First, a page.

"This is important information," said Dr. Rachel Moon, a professor of pediatrics at the University of Virginia who co-authored the American Academy of Pediatrics' latest recommendation. "We don't have enough info about downstream effects about what we've recommended."
About 3,700 babies died from sudden, unexpected causes in 2015, according to the CDC, accounting for about 92 deaths per 100,000 live births. Risks for SIDS include loose bedding, sleeping in the same bed as parents, sleeping face-down and living at home with a smoker.
But Moon, a SIDS researcher, cautioned in response to Paul's study that just because sleep is uninterrupted doesn't mean it's better.
"We think that a lot of the problems with SIDS is that babies don't arouse," she said, adding that if babies sleep too deeply or for too long, some experts believe this could put them at risk.
Room-sharing has been estimated to lower the risk of SIDS by as much as to 50%, according to the report Moon co-authored.
"People don't know quite why the risk is lowered," Dr. Ari Brown, an Austin, Texas-based pediatrician and author of the Baby411 book series, previously told CNN. "I might chalk it up to a parent's sixth sense when a baby is nearby and making erratic noises or not that helps save these babies."
Breastfeeding has also been linked to a lower risk of SIDS.
The Penn State sample was also "not terribly diverse in terms of socioeconomic or racial diversity," which could cast doubts upon how much this research speaks for the general population, Moon said. The mothers in the study were overwhelmingly white and wealthier than the average American.
And because the current study was a survey, parents' perception of sleep might also be different from the number of hours actually slept, Moon said.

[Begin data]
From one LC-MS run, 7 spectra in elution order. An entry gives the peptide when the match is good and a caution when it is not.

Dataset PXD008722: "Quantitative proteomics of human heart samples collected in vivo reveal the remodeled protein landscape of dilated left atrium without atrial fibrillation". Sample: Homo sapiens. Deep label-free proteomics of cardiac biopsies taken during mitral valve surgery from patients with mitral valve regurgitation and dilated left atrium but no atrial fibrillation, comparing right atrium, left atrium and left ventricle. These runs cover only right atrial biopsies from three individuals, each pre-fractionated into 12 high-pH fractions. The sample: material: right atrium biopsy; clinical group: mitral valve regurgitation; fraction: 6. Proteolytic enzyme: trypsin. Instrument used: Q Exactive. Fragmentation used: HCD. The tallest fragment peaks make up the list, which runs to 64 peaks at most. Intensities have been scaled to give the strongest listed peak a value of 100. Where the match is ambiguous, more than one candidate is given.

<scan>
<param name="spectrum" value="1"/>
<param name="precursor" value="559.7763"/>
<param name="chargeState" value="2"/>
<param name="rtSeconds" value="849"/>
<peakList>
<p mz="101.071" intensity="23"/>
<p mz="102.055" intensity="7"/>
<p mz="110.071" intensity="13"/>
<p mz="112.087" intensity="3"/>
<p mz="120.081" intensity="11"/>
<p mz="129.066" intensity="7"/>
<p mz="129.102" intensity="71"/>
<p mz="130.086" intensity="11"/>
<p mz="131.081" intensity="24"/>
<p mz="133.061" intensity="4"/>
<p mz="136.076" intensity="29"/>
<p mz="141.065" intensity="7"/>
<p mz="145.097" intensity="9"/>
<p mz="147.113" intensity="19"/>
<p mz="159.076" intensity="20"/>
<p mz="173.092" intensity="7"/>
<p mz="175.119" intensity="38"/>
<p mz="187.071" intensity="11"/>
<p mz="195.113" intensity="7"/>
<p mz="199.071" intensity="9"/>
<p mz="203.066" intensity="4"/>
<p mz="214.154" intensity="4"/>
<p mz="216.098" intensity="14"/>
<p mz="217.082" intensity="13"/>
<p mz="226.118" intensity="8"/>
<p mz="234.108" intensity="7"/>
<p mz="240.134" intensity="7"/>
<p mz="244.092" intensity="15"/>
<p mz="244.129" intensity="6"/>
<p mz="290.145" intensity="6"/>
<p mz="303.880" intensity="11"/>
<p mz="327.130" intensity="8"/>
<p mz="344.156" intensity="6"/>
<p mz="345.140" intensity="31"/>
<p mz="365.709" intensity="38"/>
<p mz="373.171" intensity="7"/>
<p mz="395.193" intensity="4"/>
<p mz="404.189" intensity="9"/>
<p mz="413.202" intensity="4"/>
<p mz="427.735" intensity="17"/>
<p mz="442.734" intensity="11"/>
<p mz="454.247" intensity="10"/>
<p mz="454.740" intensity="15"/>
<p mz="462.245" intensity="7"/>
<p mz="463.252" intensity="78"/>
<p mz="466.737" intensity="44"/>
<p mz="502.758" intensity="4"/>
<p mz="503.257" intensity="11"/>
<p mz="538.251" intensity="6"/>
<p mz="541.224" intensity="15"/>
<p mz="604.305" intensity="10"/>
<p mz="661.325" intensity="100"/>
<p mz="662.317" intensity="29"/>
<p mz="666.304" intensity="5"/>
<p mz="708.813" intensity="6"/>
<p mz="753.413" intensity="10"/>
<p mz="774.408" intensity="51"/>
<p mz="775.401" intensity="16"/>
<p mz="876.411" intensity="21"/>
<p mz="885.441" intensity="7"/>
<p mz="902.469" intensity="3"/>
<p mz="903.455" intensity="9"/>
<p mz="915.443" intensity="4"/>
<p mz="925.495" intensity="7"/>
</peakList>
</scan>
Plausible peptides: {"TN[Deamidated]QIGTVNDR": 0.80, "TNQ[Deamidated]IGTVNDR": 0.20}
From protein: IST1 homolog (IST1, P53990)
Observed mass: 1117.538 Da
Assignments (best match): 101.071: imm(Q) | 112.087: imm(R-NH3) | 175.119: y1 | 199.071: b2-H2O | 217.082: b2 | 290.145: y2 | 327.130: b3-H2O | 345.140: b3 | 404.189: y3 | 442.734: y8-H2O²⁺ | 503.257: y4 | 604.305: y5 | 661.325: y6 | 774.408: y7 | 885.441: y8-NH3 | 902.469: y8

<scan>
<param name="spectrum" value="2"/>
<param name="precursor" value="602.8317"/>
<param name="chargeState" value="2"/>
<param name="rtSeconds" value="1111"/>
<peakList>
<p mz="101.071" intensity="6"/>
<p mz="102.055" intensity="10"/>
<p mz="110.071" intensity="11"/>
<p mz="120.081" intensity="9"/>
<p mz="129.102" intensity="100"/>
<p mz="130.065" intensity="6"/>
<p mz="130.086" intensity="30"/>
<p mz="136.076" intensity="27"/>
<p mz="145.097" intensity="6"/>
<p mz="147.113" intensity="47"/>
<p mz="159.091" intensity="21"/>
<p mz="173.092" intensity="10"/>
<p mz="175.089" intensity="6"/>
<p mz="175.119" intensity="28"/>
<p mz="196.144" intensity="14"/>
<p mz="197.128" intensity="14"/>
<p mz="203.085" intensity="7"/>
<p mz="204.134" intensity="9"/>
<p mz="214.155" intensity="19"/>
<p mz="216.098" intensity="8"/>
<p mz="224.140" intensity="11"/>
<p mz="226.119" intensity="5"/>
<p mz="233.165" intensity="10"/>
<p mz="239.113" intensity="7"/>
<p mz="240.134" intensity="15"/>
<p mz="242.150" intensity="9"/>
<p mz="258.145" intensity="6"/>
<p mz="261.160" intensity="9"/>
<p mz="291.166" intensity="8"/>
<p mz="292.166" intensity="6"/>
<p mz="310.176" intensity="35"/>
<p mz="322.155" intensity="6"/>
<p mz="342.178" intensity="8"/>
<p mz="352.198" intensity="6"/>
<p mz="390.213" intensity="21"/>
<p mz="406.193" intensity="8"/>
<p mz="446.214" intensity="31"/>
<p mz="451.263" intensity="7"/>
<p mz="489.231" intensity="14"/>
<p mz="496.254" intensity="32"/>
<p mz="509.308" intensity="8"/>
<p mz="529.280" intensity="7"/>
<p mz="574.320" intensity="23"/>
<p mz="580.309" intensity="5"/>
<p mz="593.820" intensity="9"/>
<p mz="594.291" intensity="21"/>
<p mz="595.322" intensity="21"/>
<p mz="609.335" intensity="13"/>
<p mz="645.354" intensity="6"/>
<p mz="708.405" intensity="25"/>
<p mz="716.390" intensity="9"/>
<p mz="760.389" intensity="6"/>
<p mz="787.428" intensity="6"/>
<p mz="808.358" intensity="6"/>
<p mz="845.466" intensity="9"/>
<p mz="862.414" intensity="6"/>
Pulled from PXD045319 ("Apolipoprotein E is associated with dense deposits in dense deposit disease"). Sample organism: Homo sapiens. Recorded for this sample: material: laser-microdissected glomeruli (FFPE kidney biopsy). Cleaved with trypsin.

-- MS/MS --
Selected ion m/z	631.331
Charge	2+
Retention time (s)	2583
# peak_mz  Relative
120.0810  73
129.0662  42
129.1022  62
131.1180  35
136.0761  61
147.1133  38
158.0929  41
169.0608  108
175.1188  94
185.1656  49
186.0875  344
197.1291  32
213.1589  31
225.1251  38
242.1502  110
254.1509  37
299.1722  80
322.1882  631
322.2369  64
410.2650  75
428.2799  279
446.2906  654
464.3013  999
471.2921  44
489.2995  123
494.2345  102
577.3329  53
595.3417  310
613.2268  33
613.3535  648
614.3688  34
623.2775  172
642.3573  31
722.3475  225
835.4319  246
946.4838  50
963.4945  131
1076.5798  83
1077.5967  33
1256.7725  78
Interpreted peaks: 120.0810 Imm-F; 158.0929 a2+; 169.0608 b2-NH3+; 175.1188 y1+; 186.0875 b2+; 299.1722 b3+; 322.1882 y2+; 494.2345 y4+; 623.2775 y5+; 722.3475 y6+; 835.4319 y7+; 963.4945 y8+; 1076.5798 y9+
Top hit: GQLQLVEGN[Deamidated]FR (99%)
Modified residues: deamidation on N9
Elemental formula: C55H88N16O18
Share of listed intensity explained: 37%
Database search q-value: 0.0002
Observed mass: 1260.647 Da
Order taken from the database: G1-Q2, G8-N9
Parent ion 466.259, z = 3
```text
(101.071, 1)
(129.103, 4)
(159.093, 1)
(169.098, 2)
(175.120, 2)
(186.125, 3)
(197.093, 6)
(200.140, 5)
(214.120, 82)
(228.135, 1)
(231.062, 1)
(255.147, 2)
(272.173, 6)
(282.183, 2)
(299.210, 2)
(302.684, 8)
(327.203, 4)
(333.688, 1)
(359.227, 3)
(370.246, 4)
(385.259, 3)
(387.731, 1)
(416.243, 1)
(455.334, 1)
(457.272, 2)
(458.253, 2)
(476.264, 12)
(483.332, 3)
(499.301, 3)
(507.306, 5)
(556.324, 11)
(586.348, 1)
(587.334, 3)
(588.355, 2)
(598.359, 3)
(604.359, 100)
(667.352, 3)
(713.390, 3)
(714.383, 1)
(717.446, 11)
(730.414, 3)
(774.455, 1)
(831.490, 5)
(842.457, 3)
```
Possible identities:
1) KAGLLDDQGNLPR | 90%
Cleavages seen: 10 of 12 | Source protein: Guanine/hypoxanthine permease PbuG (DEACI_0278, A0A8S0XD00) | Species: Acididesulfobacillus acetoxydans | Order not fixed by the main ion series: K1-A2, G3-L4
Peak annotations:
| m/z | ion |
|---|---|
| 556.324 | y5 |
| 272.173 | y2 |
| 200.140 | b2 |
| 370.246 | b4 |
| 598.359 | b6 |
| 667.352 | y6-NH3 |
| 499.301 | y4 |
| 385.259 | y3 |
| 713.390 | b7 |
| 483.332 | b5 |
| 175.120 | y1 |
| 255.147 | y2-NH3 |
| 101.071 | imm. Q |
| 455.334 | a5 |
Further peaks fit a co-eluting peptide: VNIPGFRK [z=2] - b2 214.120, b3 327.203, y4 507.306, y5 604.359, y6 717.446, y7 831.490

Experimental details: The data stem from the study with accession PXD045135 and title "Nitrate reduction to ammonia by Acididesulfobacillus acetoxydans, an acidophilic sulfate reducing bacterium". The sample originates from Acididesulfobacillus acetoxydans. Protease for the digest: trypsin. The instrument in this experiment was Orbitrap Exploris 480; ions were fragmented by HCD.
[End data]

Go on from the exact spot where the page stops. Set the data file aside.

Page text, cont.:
It's also possible that parents simply noticed their babies were awake because they shared a room, Paul said.
"But that's the point," he said. "If parents are in the room, they're responding unnecessarily."
The wrong side of the bed?
The American Academy of Pediatrics' recommendations -- which Paul says run counter to the advice of many pediatricians and sleep specialists -- may leave some parents unsure of when to cut the proverbial cord to their bedroom.
"It's common that they start out sharing a room. Then parents often ask me when it's time to take them out of the room," Dr. Jennifer Shu, medical editor-in-chief of the academy's website HealthyChildren.org, previously told CNN.
Instead of changing the guidelines, Moon said, doctors can use the new study to give better guidance to room-sharing parents who may be more likely to bring their baby into bed overnight, putting them at risk.
"If we know that this is happening, then we can do a better job of providing proactive guidance for families," she said.
But Paul knows firsthand the lengths to which parents will go to get as much shut-eye as they can.
"They're going to do whatever they can to get the child back to sleep," he said.